MMA fighters have what is, to some, the perfect body type.
Just think of Conor McGregor or Jon Jones and you’ll see why.
They’re muscular, but they’re not overly bulky. They have shredded abs, but they’re not veiny and overly-tanned like stage bodybuilders.
For many, it’s the perfect beach bod!
And believe it or not, it’s actually achievable to get a physique like this for yourself.
So how can you get a body like an MMA fighter?
The first step to getting an MMA fighter body is to lean down significantly. Most top fighters have crisp, visible abs and defined obliques, only possible at fairly low levels of body fat. But they’re also powerful and muscular, so you’ll need to get strong at the gym, especially in Olympic style lifts that emphasize explosive power.
But there’s a little more to it! Keep reading for tips from a pro trainer.
What Are the Hallmarks of the “MMA Fighter Physique”?
An MMA fighter’s body is sculpted, muscular, and lean all over.
It’s an exceptionally balanced and functional physique, with no one body part really standing out among the rest.
MMA fighters have strong legs, broad backs, muscular arms, and sculpted chests and abs.
However, the muscular physique is lean enough to become invisible under most regular clothes. Unlike a bodybuilder or strongman, MMA fighters look pretty much like normal (in shape) people in street clothes.
However, they blow everyone away in short sleeves, tight shirts, or on the beach.
There’s no hiding that you’re ripped when you have an MMA fighter’s physique!
Being lean is probably one of the biggest indicators of an MMA physique, especially in lower weight classes. A complete lack of any extra body fat and visually crisp abs and obliques is a part of the look.
But don’t mistake fighters being extremely lean for them being weak. They’re far from it!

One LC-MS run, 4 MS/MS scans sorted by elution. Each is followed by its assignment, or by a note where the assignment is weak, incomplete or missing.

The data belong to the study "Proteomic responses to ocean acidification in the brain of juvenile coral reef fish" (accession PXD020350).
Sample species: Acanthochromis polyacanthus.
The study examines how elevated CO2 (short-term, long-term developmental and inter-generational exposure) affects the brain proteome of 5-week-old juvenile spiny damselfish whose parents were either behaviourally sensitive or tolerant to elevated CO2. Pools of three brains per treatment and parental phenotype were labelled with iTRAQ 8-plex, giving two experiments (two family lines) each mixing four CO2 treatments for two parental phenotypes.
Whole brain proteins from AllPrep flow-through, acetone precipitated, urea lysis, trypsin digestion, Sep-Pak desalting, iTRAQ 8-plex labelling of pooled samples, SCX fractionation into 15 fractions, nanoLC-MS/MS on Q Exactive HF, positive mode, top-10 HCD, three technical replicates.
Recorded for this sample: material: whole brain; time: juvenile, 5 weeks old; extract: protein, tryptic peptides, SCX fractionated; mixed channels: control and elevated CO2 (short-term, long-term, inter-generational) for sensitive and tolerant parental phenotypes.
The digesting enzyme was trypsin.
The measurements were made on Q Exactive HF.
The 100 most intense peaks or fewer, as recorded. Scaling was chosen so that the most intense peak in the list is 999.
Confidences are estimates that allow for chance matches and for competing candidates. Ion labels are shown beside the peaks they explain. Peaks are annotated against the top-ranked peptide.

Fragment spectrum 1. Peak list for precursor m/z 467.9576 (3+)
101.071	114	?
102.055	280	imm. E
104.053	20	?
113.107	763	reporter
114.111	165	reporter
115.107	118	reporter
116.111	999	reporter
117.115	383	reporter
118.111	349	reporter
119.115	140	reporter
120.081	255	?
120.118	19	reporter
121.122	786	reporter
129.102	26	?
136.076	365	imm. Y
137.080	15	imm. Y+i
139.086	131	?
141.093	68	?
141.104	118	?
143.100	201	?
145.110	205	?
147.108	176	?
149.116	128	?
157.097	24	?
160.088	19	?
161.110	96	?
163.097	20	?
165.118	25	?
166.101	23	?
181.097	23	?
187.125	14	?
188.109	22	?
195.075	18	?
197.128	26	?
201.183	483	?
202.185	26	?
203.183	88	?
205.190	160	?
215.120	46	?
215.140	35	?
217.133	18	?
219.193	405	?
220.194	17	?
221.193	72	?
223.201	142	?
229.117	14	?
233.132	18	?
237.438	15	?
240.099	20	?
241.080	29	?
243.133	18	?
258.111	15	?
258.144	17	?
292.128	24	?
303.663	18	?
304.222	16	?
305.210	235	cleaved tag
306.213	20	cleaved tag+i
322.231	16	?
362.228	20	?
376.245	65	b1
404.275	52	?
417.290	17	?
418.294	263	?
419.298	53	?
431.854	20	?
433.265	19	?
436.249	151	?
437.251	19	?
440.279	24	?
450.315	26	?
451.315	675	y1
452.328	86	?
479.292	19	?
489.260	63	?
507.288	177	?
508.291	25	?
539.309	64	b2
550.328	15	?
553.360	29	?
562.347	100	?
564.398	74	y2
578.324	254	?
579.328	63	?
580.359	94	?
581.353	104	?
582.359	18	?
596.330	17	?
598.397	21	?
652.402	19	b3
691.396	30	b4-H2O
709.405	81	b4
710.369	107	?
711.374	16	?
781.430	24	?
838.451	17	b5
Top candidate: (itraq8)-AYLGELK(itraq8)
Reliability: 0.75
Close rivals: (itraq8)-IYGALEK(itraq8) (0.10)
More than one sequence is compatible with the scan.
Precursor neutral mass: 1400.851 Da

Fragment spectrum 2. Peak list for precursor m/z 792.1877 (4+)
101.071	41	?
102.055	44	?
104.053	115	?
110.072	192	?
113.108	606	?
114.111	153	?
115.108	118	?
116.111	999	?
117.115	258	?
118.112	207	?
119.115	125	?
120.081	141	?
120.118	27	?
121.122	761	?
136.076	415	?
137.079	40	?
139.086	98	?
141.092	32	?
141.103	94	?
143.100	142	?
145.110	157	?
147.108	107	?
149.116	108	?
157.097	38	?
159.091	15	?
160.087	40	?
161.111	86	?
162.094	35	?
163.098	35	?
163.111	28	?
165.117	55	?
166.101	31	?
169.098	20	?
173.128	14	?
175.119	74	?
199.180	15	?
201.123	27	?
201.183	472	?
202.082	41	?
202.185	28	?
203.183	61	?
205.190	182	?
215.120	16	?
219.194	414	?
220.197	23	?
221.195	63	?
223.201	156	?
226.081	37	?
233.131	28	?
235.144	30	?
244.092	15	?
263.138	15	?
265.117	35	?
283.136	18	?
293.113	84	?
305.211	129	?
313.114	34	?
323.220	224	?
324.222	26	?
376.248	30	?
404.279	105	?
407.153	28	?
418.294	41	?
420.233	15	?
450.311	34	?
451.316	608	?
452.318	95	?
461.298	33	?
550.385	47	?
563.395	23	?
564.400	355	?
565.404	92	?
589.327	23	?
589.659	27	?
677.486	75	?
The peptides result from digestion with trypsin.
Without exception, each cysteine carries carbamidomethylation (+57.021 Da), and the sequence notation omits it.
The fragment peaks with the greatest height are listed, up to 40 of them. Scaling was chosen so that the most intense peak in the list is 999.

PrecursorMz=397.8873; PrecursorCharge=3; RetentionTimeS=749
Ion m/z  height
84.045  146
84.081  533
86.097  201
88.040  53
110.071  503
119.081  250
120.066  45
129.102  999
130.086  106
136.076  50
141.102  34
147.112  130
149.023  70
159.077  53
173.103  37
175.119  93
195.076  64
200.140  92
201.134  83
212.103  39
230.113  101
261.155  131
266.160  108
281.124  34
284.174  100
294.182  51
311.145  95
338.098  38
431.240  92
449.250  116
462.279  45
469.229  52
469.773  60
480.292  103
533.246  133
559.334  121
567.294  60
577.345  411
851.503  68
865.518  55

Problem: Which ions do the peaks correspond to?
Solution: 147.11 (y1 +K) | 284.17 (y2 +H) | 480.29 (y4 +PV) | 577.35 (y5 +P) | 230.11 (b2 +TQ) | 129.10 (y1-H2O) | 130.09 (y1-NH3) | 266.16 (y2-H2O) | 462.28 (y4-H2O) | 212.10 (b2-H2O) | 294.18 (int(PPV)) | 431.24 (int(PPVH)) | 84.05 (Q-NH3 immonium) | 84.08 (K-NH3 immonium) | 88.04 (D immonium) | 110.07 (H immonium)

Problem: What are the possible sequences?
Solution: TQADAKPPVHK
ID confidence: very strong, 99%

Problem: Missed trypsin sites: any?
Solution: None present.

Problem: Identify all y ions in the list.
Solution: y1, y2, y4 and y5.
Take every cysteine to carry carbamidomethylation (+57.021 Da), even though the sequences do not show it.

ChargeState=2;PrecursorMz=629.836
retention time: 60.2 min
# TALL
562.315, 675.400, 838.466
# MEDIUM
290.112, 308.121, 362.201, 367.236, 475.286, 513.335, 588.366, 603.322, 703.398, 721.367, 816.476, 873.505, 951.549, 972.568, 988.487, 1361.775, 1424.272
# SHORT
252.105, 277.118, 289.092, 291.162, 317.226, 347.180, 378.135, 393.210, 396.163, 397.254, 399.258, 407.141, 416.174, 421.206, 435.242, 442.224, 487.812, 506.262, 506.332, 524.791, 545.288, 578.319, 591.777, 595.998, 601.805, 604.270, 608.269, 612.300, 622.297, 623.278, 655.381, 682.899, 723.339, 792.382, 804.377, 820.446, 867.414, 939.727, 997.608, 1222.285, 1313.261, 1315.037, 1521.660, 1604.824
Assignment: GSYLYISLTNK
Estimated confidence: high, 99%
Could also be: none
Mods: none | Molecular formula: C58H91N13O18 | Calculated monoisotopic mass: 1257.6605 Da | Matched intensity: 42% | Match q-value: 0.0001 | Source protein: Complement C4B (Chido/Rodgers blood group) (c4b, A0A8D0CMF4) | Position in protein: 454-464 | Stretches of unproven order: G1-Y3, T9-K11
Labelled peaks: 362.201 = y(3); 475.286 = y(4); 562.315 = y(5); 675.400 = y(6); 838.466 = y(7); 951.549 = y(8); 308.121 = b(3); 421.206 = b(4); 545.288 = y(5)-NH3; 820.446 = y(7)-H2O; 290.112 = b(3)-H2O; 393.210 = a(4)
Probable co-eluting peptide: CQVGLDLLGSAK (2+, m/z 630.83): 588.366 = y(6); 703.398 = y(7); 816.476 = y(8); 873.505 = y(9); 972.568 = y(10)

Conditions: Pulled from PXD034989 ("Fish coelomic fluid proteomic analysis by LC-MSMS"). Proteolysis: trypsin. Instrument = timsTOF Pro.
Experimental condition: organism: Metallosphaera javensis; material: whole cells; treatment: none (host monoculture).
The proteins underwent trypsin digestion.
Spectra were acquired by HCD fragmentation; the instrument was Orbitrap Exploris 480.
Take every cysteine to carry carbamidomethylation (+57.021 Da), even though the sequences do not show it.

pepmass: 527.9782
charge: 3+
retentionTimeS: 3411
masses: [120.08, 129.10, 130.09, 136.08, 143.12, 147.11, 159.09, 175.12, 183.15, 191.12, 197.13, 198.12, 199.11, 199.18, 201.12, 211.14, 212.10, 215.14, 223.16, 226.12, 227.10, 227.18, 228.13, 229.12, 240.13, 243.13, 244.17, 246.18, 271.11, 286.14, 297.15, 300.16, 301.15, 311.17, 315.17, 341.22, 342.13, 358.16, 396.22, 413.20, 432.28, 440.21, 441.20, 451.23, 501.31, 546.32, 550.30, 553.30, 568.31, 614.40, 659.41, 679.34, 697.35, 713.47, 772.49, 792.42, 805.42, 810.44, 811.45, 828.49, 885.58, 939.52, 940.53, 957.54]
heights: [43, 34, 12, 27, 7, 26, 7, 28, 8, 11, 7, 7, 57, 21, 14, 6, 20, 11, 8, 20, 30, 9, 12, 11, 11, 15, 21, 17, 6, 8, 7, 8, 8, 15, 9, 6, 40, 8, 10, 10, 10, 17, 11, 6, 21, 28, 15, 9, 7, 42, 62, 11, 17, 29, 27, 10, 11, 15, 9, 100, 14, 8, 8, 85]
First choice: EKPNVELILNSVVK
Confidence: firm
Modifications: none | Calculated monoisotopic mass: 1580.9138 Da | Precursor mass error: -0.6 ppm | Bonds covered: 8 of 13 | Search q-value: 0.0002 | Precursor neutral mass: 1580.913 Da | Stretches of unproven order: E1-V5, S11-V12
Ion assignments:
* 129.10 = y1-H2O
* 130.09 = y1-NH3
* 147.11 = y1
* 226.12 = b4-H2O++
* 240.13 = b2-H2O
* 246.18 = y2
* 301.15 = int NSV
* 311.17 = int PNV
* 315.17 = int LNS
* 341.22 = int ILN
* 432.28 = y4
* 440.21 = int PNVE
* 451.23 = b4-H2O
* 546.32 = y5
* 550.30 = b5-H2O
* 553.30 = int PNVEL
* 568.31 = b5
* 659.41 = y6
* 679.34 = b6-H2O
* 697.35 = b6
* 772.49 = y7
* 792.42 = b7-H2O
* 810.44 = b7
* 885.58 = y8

It takes incredibly leg and core strength to throw devastating kicks and move fluidly around the ring. It takes arm, shoulder, and back strength to throw punches.
You also come out of your training with surprising agility and overall athleticism — that’s the part that’s not obvious when you look at an MMA fighter.
MMA fighters have to dodge and weave, lift their opponents, and dominate people as big as or bigger than them.
They need to be able to duck out of the way fast and throw a brutal punch.
Finally, they need absolutely elite levels of endurance, because getting tired in the ring is a recipe for getting knocked out.
5 Training Tips for an MMA Fighter Body
Don’t let the hard-to-obtain hallmarks of the physique scare you off.
Jake Dickson, Associate Editor at BarBend.com and personal trainer with a B.S. in Exercise Science, has tips that’ll help you achieve that physique.
Getting this body will require a lot of effort, but the steps to achieve it aren’t that complicated once you break it down.
1. Run for Stamina and Cardio
“Going 5 minutes straight in a round against another fighter takes endurance,” says Jake Dickson.
He recommends building the stamina you need through running a few times a week.
Plus, he says it’ll help get your legs in the right shape for fighting.
Running is a fantastic way to push your body to its limits and build up stamina and cardio health.
Whether it’s sprinting or distance running, you’ll lose body fat, build lower body muscle, and grow your stamina.
Sprinting is particularly good for building muscle all over your body, as you’ll know if you’ve read about how to get a sprinter’s body.
You’ll create power, speed, and some agility when you take up running.